The Stark Democrat of Canton, Ohio, celebrates the Democratic triumph on Nov. 5, 1874.
The Stark Democrat/Library of Congress
antecedent / power

The First Midterm ‘Wave’ Election That Ended Total Republican Control of Government

In 1874, Democrats picked up an astounding 94 seats in the 293-seat House.
Days before congressional elections in 1874, the unthinkable suddenly seemed likely.

Republican dominance in Washington had been a fact of life since 1861, when Abraham Lincoln became president and the party held sway on Capitol Hill. With the election of Ulysses S. Grant in 1868, the party remained firmly in control — and when Grant was reelected four years later in a landslide, the Republican juggernaut seemed unassailable.

But by the autumn of 1874, the political climate had changed dramatically. An influence-peddling scandal, a depressed economy and lingering Southern white resistance to Reconstruction clouded Republican chances as never before. As Americans prepared to vote in elections that would determine control of the House of Representatives (senators were elected by state legislatures), the end of Republican supremacy in Washington suddenly seemed possible.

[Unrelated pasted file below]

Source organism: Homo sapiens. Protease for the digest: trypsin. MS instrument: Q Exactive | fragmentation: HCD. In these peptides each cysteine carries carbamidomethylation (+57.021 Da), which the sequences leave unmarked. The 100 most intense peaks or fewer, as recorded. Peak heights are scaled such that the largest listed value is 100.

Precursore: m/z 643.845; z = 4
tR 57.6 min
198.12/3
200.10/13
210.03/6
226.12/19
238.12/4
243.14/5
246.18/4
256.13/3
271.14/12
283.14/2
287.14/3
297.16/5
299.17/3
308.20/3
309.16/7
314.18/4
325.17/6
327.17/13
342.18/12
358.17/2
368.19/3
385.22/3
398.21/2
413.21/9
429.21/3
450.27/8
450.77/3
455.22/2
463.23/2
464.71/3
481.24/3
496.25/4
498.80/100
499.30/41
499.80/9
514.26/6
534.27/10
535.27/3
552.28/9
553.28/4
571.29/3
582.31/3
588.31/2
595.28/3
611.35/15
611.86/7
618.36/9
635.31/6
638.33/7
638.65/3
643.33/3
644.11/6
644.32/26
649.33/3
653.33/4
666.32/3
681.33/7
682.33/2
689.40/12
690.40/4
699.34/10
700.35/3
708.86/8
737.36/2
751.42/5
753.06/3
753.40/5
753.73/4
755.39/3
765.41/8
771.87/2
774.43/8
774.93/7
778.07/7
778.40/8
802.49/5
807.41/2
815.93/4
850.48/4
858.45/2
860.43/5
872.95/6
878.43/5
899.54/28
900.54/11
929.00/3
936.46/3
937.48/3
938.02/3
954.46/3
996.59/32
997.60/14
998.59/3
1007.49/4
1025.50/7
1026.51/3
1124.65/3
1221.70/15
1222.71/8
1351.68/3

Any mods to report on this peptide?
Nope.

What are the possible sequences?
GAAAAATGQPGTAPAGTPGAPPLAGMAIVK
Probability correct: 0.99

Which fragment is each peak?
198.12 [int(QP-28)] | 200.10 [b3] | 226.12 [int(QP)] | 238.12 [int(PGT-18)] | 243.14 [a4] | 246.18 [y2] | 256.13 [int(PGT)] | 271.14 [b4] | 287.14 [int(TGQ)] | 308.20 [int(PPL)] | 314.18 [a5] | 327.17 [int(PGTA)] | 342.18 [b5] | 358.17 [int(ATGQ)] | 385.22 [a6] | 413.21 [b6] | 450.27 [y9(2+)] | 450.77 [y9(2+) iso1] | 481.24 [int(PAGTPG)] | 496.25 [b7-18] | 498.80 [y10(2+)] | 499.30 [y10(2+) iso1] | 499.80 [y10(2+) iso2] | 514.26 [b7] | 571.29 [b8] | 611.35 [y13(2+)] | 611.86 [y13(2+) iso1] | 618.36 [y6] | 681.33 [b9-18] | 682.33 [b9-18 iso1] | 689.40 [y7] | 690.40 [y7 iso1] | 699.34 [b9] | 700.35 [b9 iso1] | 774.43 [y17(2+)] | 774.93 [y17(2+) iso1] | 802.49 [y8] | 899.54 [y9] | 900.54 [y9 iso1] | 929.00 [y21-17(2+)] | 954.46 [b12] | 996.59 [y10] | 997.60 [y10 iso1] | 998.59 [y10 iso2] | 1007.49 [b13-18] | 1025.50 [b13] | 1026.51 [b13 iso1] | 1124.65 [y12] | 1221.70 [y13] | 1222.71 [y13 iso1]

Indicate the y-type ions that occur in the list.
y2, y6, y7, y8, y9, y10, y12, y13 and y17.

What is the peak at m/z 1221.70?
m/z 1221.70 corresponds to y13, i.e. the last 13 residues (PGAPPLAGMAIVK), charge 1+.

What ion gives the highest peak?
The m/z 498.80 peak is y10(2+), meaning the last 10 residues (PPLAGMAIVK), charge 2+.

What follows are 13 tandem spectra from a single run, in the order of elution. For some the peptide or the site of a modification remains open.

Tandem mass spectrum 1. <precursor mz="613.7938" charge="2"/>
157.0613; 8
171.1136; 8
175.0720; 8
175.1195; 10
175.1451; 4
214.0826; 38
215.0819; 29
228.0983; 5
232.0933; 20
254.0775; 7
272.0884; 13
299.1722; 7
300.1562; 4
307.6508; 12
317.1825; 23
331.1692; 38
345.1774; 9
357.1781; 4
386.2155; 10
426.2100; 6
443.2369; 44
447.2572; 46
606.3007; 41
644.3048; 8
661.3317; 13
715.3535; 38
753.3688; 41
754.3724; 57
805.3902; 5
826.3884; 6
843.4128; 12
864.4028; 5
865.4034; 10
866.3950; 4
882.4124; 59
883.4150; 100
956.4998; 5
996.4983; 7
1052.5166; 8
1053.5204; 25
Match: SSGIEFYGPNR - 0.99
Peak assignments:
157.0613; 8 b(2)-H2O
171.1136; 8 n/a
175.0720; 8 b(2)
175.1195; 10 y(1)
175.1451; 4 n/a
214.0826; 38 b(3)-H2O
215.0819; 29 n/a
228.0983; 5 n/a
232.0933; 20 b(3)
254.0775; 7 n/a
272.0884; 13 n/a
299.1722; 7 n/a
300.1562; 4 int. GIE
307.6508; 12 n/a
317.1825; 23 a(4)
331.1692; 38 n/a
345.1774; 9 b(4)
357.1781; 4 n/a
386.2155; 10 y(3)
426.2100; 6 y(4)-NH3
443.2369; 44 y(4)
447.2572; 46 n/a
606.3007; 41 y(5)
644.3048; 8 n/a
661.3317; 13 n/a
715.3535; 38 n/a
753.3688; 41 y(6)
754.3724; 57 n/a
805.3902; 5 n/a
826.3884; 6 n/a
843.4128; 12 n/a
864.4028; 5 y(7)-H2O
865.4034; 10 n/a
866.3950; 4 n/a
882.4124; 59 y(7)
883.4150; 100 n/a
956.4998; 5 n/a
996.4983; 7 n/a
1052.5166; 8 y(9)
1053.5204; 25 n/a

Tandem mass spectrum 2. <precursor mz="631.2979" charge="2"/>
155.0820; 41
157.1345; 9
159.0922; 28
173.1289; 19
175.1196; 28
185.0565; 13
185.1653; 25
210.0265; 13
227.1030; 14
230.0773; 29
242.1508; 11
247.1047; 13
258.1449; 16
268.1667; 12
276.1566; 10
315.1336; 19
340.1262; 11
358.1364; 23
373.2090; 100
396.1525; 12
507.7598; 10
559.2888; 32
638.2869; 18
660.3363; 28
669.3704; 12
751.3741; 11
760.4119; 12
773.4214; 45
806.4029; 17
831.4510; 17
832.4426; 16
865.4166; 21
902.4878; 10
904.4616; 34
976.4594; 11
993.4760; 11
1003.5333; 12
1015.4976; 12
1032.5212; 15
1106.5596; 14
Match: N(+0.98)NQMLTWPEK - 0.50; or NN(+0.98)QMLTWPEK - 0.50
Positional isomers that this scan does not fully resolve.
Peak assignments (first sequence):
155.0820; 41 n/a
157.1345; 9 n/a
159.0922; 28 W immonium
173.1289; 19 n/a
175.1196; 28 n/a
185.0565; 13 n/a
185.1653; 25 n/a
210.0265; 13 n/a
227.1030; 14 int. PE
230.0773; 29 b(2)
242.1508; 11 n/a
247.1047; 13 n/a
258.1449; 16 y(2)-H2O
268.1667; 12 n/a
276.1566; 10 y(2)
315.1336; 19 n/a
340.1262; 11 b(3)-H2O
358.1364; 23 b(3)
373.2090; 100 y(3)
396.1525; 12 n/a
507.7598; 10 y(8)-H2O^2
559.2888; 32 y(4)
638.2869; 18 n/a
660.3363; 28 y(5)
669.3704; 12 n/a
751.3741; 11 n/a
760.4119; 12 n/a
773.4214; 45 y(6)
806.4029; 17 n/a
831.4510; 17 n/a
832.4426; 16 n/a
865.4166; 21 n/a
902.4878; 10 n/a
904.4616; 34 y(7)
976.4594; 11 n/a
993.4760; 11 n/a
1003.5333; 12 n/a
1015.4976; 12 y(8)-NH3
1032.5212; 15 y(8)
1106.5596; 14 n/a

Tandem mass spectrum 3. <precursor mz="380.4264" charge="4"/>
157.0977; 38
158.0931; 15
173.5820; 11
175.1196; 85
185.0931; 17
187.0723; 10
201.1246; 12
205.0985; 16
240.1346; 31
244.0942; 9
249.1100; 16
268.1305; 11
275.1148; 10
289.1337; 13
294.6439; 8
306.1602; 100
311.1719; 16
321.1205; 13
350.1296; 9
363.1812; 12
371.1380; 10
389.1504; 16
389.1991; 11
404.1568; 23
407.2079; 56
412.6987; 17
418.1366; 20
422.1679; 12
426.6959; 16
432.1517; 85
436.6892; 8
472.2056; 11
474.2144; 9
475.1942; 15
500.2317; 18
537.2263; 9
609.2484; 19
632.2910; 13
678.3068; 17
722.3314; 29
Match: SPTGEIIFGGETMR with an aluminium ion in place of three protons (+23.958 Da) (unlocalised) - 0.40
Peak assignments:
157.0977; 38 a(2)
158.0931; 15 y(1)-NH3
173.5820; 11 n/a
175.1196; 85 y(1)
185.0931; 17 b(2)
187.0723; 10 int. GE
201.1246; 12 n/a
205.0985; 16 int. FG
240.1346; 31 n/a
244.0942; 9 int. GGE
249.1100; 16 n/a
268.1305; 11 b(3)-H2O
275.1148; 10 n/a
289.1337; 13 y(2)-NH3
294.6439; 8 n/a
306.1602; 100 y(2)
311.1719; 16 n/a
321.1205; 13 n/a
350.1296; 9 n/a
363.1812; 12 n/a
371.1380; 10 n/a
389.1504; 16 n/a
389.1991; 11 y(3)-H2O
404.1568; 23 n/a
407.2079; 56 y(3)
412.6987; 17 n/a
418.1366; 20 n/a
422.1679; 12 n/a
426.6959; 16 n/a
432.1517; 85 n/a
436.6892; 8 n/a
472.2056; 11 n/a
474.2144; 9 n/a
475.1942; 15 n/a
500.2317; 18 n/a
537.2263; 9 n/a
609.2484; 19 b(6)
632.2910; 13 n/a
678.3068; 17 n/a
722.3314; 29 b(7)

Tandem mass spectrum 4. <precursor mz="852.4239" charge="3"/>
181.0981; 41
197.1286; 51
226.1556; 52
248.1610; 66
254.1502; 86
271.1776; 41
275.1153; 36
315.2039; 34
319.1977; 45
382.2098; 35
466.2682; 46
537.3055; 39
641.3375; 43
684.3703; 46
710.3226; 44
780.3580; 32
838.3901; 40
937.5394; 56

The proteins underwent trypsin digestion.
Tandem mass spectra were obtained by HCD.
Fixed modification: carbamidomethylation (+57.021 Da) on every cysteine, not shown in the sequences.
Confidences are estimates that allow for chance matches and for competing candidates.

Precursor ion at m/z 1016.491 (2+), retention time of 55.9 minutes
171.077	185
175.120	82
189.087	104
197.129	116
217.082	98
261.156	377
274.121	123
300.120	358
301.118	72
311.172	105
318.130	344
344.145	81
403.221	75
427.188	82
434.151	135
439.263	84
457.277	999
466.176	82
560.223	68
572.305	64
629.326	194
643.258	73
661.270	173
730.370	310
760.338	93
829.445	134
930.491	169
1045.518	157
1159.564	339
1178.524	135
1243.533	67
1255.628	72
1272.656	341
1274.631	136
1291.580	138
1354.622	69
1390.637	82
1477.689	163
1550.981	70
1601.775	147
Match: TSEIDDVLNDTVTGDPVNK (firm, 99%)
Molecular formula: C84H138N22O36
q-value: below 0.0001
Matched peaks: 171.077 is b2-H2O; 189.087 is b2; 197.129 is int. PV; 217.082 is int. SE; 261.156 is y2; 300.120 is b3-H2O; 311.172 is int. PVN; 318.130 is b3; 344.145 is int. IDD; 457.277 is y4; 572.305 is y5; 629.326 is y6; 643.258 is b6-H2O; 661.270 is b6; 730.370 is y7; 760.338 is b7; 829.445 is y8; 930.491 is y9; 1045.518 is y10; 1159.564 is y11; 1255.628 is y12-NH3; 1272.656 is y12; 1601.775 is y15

“The complexion of the next House of Representatives,” the Chicago Tribune predicted on Oct. 26, “is likely to be Democratic.”

That proved to be a colossal understatement.

By the time all the ballots had been counted, Democrats picked up an astounding 94 seats in the 293-seat House. Republicans retained control of the Senate, but the change in the House represented a sea change in American politics. With the exception of one two-year interval (1881-1883), the House would remain in Democratic control until 1889.

“To use the familiar rhetoric of this hour of exultation and discomfiture,” the Democratic New York Herald exulted, “we have the ‘tidal wave’ or rising sea of success.”

Midterm “wave” elections in which one party sweeps on Capitol Hill while the other controls the White House have been a recurring feature of U.S. politics since the early 19th century, historians say. While Tuesday night didn’t quite bring the “blue wave” Democrats hoped for, the party did seize control of the House, while Republicans held the Senate, in a national referendum on President Trump.
After the wave of 1874, many more would follow — including a notable triumph for Republicans 20 years later.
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